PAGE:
The prestigious journal The Lancet came out with a study today that merits a double-take. After reviewing the data for 27 different cancers in 184 countries, the researchers concluded that two million cases of cancer a year — or one in in six cases — are caused by viruses, bacterial infections, or parasites. Which means, according to the researchers, that one sixth of all cancers are preventable. Yikes.
Which viruses and bacteria can lead to cancer?
- Helicobacter pylori
- Hepatitis B
- Human papilloma virus (HPV)
- Hepatitis C
Nearly one third of these two million cases are in people younger than 50. In women, cervical cancer caused by HPV infection was responsible for half of the preventable cancers. In men, 80 percent were gastric and liver cancers, triggered by infectious agents. Hepatitis B and C are, of course, dangerous to all. A Johns Hopkins study a few years ago found that in men, the majority of oral cancers were also caused by HPV.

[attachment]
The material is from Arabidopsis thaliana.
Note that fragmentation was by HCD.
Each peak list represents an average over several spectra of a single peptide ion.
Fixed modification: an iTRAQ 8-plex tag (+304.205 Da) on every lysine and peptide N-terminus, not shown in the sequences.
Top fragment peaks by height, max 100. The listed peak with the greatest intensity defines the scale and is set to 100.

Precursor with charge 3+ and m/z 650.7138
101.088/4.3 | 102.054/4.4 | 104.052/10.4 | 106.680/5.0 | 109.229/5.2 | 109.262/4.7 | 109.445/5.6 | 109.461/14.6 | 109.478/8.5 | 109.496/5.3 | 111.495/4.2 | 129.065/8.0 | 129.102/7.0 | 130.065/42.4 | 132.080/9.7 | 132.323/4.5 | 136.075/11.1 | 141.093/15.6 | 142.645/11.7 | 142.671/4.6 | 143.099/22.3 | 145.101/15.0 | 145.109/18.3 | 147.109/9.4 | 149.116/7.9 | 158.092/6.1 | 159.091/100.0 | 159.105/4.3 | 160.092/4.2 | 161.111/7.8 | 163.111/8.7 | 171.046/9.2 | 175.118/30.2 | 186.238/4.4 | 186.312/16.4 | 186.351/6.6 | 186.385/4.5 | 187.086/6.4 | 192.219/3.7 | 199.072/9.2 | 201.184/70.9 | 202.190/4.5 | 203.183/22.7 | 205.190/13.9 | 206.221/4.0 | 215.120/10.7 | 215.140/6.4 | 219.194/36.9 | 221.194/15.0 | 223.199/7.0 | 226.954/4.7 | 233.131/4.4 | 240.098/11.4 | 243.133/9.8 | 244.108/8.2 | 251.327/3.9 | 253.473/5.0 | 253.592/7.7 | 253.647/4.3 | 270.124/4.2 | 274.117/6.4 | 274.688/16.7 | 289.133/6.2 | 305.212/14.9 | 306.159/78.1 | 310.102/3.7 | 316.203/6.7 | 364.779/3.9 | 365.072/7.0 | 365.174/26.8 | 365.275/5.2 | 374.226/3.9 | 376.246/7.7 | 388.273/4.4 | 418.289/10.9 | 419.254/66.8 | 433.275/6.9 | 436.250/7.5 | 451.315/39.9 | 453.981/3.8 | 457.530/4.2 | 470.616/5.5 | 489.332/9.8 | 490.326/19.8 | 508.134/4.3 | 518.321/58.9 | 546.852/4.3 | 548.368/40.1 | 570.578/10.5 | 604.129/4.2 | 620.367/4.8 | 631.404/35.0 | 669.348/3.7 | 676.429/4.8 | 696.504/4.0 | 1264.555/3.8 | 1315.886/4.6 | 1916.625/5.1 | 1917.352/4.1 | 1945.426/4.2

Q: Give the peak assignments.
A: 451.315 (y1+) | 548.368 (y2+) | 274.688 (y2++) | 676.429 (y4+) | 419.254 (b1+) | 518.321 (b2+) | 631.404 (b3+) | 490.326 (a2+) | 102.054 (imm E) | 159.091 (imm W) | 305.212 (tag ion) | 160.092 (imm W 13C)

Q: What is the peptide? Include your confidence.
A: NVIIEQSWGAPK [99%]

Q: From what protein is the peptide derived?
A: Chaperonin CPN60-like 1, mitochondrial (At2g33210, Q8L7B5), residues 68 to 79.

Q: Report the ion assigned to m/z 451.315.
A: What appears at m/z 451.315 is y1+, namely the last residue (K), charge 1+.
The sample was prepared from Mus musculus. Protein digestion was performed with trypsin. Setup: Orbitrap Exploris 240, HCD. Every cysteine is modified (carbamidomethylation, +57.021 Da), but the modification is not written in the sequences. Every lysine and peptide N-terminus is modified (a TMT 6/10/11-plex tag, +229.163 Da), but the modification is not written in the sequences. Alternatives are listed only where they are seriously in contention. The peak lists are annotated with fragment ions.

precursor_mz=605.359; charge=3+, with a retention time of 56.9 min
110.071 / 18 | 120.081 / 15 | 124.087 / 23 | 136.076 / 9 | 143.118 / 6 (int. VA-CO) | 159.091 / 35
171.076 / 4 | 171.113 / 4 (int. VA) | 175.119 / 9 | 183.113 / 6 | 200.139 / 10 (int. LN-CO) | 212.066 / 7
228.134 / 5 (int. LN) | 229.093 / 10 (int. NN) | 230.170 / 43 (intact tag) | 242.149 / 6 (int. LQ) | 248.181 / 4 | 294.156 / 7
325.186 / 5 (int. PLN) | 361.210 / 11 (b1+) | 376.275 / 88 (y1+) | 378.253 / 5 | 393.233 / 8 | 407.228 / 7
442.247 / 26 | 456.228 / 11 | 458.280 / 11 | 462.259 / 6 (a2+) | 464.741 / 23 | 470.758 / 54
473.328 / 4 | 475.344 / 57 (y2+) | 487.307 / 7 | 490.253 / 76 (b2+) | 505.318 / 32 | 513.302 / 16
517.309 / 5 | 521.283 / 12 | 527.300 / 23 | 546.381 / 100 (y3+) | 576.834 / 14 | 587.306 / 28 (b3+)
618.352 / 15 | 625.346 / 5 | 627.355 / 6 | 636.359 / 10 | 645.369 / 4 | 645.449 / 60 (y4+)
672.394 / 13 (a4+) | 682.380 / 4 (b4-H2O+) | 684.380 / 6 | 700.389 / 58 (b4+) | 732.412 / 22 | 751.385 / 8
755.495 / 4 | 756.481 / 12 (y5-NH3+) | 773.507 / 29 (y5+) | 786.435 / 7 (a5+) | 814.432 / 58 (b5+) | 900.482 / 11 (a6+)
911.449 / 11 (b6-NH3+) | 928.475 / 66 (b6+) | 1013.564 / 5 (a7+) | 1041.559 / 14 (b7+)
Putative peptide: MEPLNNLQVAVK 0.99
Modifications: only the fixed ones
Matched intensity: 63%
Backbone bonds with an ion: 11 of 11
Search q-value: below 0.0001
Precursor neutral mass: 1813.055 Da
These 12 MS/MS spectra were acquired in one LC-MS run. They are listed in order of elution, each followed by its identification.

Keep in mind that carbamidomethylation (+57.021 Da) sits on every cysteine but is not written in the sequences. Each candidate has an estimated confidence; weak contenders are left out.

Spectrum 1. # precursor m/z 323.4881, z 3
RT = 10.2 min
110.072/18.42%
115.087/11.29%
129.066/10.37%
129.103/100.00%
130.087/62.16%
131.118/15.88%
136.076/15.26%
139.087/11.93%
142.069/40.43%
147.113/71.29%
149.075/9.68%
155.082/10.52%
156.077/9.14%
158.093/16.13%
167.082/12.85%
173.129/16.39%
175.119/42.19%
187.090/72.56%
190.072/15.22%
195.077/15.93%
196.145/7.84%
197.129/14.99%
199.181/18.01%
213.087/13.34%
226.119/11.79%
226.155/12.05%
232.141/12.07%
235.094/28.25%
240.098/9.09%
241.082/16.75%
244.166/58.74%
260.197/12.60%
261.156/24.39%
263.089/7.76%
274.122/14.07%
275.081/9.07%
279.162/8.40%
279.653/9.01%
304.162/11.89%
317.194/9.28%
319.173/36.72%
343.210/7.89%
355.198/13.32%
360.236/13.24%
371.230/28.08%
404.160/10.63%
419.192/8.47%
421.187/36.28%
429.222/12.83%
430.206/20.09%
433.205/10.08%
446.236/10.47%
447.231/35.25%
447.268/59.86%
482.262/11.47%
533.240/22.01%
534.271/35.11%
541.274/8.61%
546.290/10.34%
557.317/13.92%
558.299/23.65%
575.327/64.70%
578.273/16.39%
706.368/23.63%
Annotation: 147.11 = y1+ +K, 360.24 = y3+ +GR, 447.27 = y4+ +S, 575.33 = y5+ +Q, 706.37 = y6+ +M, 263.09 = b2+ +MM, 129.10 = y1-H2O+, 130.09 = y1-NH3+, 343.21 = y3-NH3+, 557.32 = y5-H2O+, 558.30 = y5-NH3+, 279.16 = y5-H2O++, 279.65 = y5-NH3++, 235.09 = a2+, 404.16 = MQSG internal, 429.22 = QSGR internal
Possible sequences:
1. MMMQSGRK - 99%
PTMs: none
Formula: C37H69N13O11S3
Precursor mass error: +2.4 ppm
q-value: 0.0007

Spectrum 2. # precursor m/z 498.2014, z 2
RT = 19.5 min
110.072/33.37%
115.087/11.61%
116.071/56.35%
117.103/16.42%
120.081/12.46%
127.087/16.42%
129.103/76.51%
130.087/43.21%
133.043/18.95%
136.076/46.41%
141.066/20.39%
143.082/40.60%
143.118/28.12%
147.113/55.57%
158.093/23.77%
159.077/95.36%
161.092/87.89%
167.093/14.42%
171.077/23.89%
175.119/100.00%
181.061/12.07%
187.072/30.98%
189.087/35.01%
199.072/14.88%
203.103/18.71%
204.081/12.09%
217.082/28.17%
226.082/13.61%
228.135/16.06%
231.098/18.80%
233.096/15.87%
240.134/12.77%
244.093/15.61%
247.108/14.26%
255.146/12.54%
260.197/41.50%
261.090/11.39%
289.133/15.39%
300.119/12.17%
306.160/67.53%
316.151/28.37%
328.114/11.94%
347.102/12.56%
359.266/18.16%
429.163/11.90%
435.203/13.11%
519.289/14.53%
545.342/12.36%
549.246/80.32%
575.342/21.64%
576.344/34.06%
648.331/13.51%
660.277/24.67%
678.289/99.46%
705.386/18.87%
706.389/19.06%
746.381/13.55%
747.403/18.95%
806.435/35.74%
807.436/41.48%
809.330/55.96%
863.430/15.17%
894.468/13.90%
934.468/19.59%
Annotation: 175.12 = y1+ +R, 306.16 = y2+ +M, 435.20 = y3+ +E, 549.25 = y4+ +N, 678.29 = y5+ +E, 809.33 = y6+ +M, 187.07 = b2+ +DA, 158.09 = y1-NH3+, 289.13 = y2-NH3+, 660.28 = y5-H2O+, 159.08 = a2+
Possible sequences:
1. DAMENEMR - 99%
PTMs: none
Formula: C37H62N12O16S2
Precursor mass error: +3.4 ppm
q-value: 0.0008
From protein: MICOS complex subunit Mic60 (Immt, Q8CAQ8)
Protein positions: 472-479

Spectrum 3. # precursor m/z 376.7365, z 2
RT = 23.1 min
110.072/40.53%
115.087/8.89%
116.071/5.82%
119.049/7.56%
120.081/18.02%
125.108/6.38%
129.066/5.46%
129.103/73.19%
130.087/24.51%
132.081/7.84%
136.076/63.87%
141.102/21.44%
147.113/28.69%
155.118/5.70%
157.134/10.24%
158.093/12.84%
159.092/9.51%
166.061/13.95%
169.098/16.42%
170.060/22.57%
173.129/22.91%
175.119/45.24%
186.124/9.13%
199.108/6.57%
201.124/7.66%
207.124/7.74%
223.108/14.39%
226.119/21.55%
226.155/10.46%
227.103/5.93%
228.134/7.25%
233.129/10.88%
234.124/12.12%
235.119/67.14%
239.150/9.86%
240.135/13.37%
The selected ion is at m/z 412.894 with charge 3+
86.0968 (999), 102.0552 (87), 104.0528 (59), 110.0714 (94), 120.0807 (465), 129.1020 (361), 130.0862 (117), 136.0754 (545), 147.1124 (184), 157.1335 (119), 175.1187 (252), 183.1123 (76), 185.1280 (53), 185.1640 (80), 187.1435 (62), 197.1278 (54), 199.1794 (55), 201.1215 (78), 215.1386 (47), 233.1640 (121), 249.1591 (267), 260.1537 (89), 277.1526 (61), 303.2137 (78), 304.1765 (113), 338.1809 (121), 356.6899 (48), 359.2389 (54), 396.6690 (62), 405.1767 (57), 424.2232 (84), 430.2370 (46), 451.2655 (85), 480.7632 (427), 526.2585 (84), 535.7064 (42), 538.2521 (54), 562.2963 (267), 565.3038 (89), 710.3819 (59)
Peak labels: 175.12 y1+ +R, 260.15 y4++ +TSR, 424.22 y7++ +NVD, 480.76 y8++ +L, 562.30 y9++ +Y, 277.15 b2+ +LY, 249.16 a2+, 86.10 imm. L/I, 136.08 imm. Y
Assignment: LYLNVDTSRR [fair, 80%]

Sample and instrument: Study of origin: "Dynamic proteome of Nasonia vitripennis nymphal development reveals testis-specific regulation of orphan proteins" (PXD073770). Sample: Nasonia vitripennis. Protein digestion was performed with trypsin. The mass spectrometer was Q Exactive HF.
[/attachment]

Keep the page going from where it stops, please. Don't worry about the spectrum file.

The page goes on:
Of these, the only one not curable is Hepatitis C, which must be prevented. Helicobacter pylori can be treated with antibiotics; vaccines are available for Hepatitis B and HPV.
The team, from the International Agency on Research on Cancer in France, says most of these cases are in the developing world. Still, there are some thought-provoking lessons for all of us. The Lancet, for example, a few years ago called for all girls in the EU to be vaccinated against HPV. In the U.S. it’s recommended, but not mandatory.
Bad water, in many countries, is responsible for the transmission of bacteria and parasites, which can be silent killers, eventually infecting the digestive tract and liver.
With treatment success rates not wildly impressive for many types of cancer, and the risk of recurrence always looming over those who do survive (see tips for preventing cancer recurrence), cancer prevention is key for all of us, first or third world alike.
The opinions expressed are solely those of the author and do not necessarily reflect the views of Comcast.